Gold standard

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    The gold standard is an international monetary system that enables a government of any country to fix the exchange rate between the country’s currency and the per ounce price of gold.

    The exchange rate between the domestic currency and the other currency in the currency pair is then determined by the difference of the price per ounce of gold between them.

    Advantages and disadvantages

    Apart from the fixing of exchange rates, adoption of the gold standard ensures the long-term stability of prices, helping keep inflation under control as governments can’t then inject vast quantities of bank notes into the economy to boost the money supply. A side effect of that is that it suppresses deficit spending by governments, meaning there are unlikely to be negative consequences for the economy, such too-low interests rates or falling GDP.

    One of the major disadvantages is that gold-producing countries such as Australia, Russia, China and the U.S. have more economic power than non-gold producing countries as their reserves are larger. The gold standard can restrict economic growth because when paper money is backed by it, it stops a government from boosting the money supply, which means capital can be injected to maintain growth in productive times. Likewise in times of recession, economists believe increasing the money supply can provide struggling companies with much needed capital and consumers with more spending power.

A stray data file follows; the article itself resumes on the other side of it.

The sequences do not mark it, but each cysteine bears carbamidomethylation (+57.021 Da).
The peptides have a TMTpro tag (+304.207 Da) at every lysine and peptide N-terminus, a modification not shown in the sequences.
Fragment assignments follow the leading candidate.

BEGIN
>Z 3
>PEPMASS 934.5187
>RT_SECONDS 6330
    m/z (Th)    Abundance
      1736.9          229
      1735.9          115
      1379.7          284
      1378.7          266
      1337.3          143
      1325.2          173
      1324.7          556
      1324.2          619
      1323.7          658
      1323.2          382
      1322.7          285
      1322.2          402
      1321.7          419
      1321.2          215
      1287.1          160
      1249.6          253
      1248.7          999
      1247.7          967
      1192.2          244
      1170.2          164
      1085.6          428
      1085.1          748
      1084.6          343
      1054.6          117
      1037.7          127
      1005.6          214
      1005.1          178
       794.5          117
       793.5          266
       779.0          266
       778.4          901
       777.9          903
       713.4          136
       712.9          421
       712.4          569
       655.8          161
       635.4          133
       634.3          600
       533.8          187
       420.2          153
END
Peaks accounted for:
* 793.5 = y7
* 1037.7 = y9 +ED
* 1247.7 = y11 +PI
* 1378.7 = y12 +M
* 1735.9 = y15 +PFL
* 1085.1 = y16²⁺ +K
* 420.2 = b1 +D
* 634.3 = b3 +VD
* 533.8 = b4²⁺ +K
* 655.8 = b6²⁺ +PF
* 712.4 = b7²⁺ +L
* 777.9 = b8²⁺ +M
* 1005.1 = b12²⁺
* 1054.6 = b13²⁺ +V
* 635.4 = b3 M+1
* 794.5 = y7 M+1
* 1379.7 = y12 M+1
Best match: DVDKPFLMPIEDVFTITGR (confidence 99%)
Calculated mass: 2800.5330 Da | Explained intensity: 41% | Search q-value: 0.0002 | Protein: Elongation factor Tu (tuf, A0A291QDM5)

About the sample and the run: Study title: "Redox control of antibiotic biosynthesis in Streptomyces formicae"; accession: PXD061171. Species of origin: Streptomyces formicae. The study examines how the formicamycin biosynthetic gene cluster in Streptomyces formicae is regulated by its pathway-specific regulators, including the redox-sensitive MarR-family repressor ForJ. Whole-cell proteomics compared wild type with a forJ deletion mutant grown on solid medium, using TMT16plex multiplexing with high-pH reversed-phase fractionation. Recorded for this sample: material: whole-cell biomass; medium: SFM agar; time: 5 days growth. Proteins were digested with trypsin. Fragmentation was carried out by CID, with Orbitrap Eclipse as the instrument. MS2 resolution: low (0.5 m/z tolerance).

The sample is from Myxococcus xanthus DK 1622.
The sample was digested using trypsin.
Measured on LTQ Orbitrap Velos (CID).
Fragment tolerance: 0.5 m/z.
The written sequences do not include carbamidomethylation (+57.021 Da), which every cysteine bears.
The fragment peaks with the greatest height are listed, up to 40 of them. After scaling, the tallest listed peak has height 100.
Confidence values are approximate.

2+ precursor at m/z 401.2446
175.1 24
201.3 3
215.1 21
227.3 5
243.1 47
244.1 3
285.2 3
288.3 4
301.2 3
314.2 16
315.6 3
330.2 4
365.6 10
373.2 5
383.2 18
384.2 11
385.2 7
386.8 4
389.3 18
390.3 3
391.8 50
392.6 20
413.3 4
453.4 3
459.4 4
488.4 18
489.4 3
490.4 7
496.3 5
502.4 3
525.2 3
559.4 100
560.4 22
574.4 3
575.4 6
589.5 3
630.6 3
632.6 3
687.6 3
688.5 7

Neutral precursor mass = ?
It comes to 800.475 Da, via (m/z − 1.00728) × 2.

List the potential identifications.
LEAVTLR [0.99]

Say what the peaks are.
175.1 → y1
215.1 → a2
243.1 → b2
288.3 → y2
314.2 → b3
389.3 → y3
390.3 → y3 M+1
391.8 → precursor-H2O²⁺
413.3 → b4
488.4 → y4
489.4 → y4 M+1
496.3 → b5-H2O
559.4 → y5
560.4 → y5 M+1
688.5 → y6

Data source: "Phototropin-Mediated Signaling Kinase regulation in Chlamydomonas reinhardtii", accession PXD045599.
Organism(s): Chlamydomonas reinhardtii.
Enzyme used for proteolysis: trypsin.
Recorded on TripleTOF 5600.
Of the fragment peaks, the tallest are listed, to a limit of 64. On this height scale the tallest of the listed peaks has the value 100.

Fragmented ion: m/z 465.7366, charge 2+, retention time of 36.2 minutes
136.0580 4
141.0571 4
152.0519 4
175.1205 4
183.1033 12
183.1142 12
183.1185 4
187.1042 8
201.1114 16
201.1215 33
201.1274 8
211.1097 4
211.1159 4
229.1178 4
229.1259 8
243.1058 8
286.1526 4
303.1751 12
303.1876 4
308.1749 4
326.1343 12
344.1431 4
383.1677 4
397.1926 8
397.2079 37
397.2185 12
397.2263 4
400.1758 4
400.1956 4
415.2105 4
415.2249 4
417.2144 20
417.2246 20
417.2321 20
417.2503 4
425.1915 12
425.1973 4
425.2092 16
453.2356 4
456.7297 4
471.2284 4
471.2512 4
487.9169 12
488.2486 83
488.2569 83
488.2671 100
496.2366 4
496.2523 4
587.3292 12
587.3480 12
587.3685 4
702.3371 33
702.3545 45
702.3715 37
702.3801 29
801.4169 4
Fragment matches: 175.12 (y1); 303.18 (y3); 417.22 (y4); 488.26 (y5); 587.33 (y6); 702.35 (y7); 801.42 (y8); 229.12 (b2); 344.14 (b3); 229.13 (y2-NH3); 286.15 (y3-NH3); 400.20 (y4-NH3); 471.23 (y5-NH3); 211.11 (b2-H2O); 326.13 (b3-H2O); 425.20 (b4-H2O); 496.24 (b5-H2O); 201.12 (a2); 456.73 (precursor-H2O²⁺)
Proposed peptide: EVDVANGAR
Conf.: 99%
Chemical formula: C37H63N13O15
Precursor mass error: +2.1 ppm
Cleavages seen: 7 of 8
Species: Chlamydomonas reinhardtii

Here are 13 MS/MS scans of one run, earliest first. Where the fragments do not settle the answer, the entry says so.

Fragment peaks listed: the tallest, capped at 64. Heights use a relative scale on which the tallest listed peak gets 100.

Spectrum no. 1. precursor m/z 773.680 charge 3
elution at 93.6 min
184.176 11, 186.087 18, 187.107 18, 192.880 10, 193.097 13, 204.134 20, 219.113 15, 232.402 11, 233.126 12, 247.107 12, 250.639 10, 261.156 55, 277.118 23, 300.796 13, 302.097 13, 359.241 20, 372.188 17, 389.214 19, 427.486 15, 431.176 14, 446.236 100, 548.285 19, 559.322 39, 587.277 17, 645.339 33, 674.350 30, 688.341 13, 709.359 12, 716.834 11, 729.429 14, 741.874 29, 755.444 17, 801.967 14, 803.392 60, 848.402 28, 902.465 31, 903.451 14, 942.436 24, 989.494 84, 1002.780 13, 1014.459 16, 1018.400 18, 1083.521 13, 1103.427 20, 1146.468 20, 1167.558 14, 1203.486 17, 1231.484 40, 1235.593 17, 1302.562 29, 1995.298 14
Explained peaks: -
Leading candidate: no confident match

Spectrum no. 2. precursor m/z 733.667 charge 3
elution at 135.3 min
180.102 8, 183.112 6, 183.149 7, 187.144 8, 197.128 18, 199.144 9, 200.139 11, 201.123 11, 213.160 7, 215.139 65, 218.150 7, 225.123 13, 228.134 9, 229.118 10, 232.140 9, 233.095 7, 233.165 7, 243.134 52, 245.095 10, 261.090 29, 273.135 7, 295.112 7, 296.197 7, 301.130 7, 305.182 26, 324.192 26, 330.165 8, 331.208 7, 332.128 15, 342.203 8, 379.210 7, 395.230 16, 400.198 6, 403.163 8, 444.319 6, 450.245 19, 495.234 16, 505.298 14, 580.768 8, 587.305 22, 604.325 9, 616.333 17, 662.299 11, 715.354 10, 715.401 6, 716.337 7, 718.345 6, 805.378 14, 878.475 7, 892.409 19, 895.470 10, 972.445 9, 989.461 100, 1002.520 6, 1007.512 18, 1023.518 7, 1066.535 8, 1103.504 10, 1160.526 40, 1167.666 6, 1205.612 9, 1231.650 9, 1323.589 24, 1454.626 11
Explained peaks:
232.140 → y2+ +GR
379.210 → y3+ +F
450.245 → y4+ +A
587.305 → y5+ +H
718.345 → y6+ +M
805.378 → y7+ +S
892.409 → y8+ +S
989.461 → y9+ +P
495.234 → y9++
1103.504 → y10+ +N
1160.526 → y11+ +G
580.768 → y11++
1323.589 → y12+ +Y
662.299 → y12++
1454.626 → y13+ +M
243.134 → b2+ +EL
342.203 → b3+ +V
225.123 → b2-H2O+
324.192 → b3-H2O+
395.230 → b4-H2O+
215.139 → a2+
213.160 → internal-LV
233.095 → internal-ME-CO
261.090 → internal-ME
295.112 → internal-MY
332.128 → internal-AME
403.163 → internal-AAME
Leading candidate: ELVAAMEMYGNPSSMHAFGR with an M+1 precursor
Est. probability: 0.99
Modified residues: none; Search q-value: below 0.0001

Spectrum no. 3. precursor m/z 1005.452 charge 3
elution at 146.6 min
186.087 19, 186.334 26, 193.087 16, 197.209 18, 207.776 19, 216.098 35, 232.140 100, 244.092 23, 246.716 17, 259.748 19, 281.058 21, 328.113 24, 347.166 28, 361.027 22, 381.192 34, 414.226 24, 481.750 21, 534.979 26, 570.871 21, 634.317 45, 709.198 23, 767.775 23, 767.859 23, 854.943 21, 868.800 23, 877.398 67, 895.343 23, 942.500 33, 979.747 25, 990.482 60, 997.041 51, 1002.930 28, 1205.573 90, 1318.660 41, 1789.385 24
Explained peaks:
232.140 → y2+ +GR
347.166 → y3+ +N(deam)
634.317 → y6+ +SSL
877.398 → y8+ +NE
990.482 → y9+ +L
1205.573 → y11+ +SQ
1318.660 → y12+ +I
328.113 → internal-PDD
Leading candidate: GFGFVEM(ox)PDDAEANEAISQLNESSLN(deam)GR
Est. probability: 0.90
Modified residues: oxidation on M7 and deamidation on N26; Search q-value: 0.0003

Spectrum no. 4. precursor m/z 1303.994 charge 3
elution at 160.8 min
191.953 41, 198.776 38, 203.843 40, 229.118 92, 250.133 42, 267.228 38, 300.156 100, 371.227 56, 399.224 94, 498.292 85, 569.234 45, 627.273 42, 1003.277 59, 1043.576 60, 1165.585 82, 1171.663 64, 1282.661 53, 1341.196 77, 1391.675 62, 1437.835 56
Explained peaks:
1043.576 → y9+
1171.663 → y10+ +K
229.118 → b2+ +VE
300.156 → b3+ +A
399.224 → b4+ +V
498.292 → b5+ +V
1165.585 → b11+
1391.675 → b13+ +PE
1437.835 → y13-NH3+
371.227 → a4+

Alongside long-term price stability, the gold standard has also been linked to short-term extreme price volatility which causes uncertainty over the value of debt for banks and other lenders or borrowers.

    The silver standard

    The silver standard is an alternative to the gold standard, which fixes exchange rates to the price of an ounce of silver. It was the chief monetary system based on a precious metal for centuries, until the gold standard was adopted in the late 19th century.

    Silver has enjoyed brief periods of favour, particularly when countries have reduced the silver content of their coinage in order to boost their silver reserves. However, it has never again enjoyed its high relative value to gold — the silver to gold ratio is relatively stable today at around 50:1.

    dollar convertibility to gold (english)

    Further reading

    Wikipedia article on the gold standard
    Wikipedia article on the silver standard